Nadine Lehner (Kundry), Chris Lysack (Parsifal), andPatrick Zielke (Gurnemanz). 
A few examples from the Bremen Parsifal: Patrick Zielke has a very strong, rich and healthy bass voice, ideally suited to the challenging part of Gurnemanz. He was able comfortably to be heard above, or through, the full orchestra when necessary, but was also able to provide piano nuances of some of the calmer passages of Gurnemanz’s narration. There was as yet not too much in between distinct singing in either forte or piano.

NadineLehner as Kundry

Nadine Lehner as Kundry has an impressive repertory of roles across the mezzo-soprano and soprano range. She has been in the Bremen company since 2004, and is expanding her work with guest appearances in smaller roles in larger houses, including Deutsche Oper Berlin. Her singing of Kundry was very nuanced indeed, rich in tone across the whole range composed for the part.
Gwyn Hughes Jones as Walther

Very interesting in the context of Wagner operas are the achievements of the tenors. Chris Lysack was Parsifal in Bremen, Gwyn Hughes Jones was Walther in London. Hughes Jones achieved the kind of glorious, open-voiced singing one expects from Covent Garden in his prize song, at the end of the evening. I hope he will be able to develop the voice even further, to sustain that sound throughout.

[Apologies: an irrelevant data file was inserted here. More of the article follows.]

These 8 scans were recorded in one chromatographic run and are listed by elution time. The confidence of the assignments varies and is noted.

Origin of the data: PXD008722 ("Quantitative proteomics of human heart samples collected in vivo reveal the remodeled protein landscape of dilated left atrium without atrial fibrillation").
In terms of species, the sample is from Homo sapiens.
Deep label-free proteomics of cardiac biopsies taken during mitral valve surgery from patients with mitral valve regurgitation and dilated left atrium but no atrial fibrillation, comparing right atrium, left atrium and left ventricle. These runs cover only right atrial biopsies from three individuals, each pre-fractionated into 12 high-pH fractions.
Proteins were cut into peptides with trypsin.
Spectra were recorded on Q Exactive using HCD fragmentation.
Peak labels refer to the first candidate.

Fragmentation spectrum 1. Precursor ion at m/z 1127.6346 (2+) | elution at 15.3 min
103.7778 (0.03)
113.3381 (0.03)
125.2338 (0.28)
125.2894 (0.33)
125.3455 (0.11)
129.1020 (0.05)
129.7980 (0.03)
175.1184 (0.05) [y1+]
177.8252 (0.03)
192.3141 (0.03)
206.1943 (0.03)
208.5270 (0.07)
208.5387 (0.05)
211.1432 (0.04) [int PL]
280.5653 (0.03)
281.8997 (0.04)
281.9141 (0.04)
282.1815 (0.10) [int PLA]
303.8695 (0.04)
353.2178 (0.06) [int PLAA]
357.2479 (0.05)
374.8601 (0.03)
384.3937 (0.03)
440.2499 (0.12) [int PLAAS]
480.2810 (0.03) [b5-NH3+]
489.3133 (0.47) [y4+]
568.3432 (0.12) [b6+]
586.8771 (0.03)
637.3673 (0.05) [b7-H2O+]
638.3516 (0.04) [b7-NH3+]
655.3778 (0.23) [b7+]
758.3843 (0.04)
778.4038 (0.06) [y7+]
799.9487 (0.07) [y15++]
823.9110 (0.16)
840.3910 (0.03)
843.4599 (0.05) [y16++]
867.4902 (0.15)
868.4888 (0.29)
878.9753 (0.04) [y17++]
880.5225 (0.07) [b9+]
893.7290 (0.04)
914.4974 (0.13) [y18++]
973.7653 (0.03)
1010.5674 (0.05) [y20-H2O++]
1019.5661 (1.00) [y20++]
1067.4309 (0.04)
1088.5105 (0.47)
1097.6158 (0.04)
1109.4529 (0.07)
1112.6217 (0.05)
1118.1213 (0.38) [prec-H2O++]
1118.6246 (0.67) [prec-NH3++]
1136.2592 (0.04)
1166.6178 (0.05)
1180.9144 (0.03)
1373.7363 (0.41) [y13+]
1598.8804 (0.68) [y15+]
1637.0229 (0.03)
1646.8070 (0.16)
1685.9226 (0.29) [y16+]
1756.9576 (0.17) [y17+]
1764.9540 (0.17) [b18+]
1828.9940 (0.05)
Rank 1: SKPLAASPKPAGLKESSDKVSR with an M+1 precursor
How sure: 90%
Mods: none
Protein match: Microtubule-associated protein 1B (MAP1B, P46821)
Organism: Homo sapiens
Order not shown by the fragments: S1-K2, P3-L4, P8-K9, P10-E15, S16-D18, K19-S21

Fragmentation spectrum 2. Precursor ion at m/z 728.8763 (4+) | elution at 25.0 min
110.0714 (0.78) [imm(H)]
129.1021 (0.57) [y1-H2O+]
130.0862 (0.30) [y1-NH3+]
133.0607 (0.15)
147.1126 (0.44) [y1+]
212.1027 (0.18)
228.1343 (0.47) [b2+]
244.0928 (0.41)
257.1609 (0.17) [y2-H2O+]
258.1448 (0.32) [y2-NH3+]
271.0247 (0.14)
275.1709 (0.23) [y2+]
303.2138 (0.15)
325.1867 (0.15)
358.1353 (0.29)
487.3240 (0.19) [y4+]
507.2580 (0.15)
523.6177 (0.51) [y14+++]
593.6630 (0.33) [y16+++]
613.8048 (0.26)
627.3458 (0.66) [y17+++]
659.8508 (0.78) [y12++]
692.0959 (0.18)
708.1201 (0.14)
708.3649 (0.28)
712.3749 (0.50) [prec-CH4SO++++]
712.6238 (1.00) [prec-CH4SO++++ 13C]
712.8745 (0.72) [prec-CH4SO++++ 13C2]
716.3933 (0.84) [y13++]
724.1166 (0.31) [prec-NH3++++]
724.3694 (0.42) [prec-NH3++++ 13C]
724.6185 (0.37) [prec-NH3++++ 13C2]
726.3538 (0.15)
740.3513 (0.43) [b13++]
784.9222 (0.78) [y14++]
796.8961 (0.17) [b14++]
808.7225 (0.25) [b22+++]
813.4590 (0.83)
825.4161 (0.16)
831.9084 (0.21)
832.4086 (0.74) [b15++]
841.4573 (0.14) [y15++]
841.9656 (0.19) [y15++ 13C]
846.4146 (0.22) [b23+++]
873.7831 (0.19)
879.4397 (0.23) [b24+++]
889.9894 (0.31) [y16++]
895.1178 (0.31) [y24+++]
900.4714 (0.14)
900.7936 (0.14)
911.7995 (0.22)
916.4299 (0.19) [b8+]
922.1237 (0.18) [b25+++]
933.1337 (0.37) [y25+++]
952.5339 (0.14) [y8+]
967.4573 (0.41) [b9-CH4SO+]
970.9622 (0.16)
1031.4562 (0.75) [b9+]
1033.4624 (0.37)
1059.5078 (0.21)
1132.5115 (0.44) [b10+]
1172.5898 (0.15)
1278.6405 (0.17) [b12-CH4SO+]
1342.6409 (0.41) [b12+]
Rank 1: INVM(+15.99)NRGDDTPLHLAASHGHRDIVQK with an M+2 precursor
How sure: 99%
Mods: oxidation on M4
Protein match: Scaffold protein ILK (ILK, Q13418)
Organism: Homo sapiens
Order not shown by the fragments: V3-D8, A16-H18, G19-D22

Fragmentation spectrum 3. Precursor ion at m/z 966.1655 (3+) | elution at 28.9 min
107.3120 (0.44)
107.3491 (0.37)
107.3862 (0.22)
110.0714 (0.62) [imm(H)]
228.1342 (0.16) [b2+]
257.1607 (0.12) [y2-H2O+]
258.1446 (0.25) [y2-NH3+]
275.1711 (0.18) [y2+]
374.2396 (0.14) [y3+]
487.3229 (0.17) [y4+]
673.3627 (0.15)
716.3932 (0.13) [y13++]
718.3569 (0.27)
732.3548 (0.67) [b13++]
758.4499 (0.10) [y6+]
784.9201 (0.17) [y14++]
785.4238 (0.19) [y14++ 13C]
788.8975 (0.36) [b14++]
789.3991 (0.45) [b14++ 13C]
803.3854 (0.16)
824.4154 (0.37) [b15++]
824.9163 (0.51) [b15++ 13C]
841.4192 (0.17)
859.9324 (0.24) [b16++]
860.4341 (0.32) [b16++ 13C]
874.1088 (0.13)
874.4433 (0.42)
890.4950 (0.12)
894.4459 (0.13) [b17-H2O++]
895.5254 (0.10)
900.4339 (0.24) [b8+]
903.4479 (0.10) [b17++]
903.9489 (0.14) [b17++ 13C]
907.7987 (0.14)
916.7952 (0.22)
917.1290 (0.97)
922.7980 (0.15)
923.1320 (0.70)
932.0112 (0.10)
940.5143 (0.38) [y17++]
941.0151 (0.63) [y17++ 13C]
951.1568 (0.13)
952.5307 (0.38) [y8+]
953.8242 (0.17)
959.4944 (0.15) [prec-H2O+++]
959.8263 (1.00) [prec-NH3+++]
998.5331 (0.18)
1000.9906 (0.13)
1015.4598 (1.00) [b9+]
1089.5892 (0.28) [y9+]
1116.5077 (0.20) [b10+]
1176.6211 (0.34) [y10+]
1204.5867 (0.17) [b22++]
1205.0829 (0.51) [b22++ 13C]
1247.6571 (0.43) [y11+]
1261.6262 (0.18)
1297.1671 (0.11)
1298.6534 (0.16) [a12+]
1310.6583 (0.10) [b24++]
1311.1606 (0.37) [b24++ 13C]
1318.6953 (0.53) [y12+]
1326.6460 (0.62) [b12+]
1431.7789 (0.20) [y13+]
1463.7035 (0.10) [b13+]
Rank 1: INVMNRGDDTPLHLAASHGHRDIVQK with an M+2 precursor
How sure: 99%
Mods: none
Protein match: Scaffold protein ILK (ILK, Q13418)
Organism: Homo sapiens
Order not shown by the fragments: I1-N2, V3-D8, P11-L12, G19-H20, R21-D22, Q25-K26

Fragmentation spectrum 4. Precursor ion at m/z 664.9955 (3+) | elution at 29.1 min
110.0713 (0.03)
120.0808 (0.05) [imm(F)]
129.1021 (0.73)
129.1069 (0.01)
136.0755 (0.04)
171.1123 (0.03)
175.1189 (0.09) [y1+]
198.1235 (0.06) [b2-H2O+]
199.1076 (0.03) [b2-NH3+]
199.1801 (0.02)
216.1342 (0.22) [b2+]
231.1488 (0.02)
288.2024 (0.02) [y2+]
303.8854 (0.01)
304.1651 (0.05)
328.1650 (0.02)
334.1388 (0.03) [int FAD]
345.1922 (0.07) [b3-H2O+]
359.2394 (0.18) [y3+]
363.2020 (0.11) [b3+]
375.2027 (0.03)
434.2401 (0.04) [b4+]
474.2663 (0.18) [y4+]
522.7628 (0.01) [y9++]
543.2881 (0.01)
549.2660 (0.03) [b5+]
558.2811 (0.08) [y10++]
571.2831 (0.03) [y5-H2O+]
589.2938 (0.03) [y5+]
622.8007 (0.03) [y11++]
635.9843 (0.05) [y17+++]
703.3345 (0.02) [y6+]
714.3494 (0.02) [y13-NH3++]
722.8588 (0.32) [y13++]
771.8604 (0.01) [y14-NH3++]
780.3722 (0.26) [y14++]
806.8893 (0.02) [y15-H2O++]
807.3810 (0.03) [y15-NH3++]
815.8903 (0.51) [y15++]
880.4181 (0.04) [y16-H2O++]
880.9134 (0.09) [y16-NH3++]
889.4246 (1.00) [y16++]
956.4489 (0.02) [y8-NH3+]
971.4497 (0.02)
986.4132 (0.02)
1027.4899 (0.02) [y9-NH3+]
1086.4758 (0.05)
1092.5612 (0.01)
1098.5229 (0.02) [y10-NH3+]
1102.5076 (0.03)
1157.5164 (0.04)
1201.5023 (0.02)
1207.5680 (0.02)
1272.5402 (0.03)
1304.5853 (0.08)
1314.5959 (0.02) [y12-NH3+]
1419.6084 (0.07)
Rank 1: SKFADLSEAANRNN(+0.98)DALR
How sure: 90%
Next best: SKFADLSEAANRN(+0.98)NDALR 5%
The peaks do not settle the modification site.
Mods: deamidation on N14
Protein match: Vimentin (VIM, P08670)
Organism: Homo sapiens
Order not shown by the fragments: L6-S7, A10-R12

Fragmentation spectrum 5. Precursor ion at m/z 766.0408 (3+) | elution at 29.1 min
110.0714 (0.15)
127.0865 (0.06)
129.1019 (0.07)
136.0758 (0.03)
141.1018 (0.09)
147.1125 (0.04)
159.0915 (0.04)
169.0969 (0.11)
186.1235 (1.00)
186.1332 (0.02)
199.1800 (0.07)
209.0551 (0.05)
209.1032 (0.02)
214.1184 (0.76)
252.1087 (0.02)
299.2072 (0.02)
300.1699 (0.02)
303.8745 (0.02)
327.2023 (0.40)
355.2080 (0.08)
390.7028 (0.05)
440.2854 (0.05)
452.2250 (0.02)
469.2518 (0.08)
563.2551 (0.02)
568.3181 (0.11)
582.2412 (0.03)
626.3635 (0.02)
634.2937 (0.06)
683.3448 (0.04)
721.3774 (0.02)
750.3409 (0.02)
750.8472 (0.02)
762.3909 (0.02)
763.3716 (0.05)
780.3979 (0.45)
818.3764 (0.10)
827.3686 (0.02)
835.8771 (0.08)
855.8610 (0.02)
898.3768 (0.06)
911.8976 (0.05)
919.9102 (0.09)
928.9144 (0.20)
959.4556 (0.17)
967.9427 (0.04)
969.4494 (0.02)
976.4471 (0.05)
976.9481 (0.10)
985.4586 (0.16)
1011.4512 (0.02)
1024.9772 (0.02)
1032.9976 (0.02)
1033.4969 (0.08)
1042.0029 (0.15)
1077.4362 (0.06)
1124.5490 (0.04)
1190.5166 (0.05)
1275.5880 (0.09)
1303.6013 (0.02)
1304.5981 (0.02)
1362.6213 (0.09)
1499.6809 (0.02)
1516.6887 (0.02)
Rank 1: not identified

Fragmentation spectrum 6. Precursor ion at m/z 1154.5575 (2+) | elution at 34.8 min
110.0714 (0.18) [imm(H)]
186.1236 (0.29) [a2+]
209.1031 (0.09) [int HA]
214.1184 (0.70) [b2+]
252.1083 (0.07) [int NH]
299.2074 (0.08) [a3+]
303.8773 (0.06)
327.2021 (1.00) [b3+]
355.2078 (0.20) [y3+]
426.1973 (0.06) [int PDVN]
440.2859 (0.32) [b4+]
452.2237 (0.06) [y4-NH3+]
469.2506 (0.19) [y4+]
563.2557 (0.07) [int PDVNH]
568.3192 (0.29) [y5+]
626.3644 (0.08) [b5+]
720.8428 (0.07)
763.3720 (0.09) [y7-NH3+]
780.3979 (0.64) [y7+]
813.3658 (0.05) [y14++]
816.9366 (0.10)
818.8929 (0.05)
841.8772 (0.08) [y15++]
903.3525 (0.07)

Chris Lysack as Parsifal
Lysack was good for the size of the Bremen theatre, and previous productions he was involved in took place in venues of similar size. At best, the voice was free and ringing. However, there were also passages that sounded more strained: here, more, or different kind of support would be useful in terms of technique.  

All of the Bremen singers managed to achieve a high level of clarity in their articulation of the German libretto—independent of whether their native language is German or not. This was not the case for the Covent Garden Meistersinger, where only Bryn Terfel’s words were clearly comprehensible all the time, despite the involvement, according to the credits, of a German language coach. If Bremen can achieve such clarity, Covent Garden should be able as well, especially within the time frame of a new production as this one, compared with less time available to mount a revival of a production already in the repertory. The Bremen chorus sang more in unison than that in London. The prompt in Bremen gave the singers most of their lines, very audibly in the front row. I remember some of this excessive prompting from Wagner productions I saw in Düsseldorf in the 1980s, so perhaps this is more common in the German system, but it is distracting and one would expect singers across the world to be confident in learning their lines as part of their profession.